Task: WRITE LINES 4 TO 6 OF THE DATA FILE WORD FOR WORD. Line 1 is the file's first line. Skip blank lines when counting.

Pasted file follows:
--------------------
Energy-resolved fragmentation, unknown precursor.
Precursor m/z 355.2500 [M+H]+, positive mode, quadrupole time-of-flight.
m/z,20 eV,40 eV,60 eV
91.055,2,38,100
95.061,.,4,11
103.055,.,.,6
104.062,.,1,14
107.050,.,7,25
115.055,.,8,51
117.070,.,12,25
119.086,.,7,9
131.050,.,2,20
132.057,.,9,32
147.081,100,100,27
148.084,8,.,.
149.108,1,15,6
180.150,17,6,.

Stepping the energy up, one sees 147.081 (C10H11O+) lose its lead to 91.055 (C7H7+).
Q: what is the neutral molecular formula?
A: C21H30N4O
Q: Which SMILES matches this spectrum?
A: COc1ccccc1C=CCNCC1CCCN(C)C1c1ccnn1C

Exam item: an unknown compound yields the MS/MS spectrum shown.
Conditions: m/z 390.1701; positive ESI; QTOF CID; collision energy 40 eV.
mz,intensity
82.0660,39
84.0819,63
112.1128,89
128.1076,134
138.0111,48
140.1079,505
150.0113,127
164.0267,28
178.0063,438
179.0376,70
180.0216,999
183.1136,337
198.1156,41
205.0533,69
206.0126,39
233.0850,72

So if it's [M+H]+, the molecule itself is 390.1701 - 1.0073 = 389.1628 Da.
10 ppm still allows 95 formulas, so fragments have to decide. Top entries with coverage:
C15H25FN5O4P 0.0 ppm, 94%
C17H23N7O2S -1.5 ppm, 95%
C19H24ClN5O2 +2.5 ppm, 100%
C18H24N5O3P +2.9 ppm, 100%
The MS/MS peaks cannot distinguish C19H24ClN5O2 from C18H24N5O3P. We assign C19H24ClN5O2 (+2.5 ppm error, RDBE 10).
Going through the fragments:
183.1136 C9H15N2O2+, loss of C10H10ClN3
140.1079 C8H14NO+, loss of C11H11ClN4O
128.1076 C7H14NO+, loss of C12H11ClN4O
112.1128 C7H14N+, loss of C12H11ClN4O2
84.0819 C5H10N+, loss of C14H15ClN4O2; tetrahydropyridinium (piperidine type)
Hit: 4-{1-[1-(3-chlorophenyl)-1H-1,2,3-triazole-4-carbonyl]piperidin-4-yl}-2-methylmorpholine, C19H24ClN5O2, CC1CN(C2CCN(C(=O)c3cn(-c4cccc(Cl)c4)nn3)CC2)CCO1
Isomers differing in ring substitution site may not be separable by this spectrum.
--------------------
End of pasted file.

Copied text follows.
91.055,2,38,100
95.061,.,4,11
103.055,.,.,6